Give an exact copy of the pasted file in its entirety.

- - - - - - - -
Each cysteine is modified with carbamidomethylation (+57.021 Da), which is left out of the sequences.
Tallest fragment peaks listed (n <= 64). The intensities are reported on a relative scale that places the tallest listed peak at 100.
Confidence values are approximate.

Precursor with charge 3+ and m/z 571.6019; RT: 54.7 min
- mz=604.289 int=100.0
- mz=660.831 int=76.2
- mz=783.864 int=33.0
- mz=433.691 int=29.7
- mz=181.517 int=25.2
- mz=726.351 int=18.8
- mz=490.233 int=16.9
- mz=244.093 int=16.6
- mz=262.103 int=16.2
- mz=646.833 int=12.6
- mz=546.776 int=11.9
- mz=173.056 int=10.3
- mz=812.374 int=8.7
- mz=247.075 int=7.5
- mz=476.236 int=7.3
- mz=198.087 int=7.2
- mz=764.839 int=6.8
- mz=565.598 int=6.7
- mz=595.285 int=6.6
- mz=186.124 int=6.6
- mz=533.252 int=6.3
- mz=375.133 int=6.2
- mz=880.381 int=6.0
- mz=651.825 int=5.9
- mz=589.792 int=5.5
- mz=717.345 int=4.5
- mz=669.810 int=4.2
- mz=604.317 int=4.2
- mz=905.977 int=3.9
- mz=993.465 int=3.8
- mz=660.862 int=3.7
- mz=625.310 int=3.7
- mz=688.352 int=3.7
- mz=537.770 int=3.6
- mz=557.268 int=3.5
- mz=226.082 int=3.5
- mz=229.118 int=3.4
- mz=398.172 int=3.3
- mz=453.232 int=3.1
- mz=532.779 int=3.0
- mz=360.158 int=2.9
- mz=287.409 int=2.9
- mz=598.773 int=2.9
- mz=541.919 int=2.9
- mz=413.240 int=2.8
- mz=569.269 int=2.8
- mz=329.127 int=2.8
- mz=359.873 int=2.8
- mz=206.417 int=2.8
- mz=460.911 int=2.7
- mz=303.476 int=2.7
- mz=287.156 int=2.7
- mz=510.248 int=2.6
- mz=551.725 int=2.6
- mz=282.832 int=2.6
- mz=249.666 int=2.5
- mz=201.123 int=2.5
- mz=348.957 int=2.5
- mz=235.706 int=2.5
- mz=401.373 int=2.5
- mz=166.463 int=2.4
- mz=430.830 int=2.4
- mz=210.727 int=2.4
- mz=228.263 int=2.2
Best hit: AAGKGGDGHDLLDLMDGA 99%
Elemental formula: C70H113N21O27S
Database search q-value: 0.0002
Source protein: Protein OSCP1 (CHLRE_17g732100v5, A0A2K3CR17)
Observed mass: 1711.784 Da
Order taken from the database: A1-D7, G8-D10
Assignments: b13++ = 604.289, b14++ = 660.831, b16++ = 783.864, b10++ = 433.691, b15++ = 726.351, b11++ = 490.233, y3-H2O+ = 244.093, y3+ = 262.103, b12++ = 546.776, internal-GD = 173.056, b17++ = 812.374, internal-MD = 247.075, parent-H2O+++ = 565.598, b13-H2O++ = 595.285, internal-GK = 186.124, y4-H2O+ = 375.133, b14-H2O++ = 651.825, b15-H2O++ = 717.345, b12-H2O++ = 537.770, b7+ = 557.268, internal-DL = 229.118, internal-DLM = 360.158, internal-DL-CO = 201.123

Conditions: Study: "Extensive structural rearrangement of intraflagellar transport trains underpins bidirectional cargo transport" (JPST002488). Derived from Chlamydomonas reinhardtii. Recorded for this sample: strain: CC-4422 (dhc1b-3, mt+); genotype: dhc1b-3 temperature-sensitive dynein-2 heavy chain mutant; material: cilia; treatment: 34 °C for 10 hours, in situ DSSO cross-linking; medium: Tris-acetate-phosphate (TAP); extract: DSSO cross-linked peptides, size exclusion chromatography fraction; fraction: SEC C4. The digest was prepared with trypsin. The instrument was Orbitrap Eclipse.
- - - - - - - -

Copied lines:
Each cysteine is modified with carbamidomethylation (+57.021 Da), which is left out of the sequences.
Tallest fragment peaks listed (n <= 64). The intensities are reported on a relative scale that places the tallest listed peak at 100.
Confidence values are approximate.

Precursor with charge 3+ and m/z 571.6019; RT: 54.7 min
- mz=604.289 int=100.0
- mz=660.831 int=76.2
- mz=783.864 int=33.0
- mz=433.691 int=29.7
- mz=181.517 int=25.2
- mz=726.351 int=18.8
- mz=490.233 int=16.9
- mz=244.093 int=16.6
- mz=262.103 int=16.2
- mz=646.833 int=12.6
- mz=546.776 int=11.9
- mz=173.056 int=10.3
- mz=812.374 int=8.7
- mz=247.075 int=7.5
- mz=476.236 int=7.3
- mz=198.087 int=7.2
- mz=764.839 int=6.8
- mz=565.598 int=6.7
- mz=595.285 int=6.6
- mz=186.124 int=6.6
- mz=533.252 int=6.3
- mz=375.133 int=6.2
- mz=880.381 int=6.0
- mz=651.825 int=5.9
- mz=589.792 int=5.5
- mz=717.345 int=4.5
- mz=669.810 int=4.2
- mz=604.317 int=4.2
- mz=905.977 int=3.9
- mz=993.465 int=3.8
- mz=660.862 int=3.7
- mz=625.310 int=3.7
- mz=688.352 int=3.7
- mz=537.770 int=3.6
- mz=557.268 int=3.5
- mz=226.082 int=3.5
- mz=229.118 int=3.4
- mz=398.172 int=3.3
- mz=453.232 int=3.1
- mz=532.779 int=3.0
- mz=360.158 int=2.9
- mz=287.409 int=2.9
- mz=598.773 int=2.9
- mz=541.919 int=2.9
- mz=413.240 int=2.8
- mz=569.269 int=2.8
- mz=329.127 int=2.8
- mz=359.873 int=2.8
- mz=206.417 int=2.8
- mz=460.911 int=2.7
- mz=303.476 int=2.7
- mz=287.156 int=2.7
- mz=510.248 int=2.6
- mz=551.725 int=2.6
- mz=282.832 int=2.6
- mz=249.666 int=2.5
- mz=201.123 int=2.5
- mz=348.957 int=2.5
- mz=235.706 int=2.5
- mz=401.373 int=2.5
- mz=166.463 int=2.4
- mz=430.830 int=2.4
- mz=210.727 int=2.4
- mz=228.263 int=2.2
Best hit: AAGKGGDGHDLLDLMDGA 99%
Elemental formula: C70H113N21O27S
Database search q-value: 0.0002
Source protein: Protein OSCP1 (CHLRE_17g732100v5, A0A2K3CR17)
Observed mass: 1711.784 Da
Order taken from the database: A1-D7, G8-D10
Assignments: b13++ = 604.289, b14++ = 660.831, b16++ = 783.864, b10++ = 433.691, b15++ = 726.351, b11++ = 490.233, y3-H2O+ = 244.093, y3+ = 262.103, b12++ = 546.776, internal-GD = 173.056, b17++ = 812.374, internal-MD = 247.075, parent-H2O+++ = 565.598, b13-H2O++ = 595.285, internal-GK = 186.124, y4-H2O+ = 375.133, b14-H2O++ = 651.825, b15-H2O++ = 717.345, b12-H2O++ = 537.770, b7+ = 557.268, internal-DL = 229.118, internal-DLM = 360.158, internal-DL-CO = 201.123

Conditions: Study: "Extensive structural rearrangement of intraflagellar transport trains underpins bidirectional cargo transport" (JPST002488). Derived from Chlamydomonas reinhardtii. Recorded for this sample: strain: CC-4422 (dhc1b-3, mt+); genotype: dhc1b-3 temperature-sensitive dynein-2 heavy chain mutant; material: cilia; treatment: 34 °C for 10 hours, in situ DSSO cross-linking; medium: Tris-acetate-phosphate (TAP); extract: DSSO cross-linked peptides, size exclusion chromatography fraction; fraction: SEC C4. The digest was prepared with trypsin. The instrument was Orbitrap Eclipse.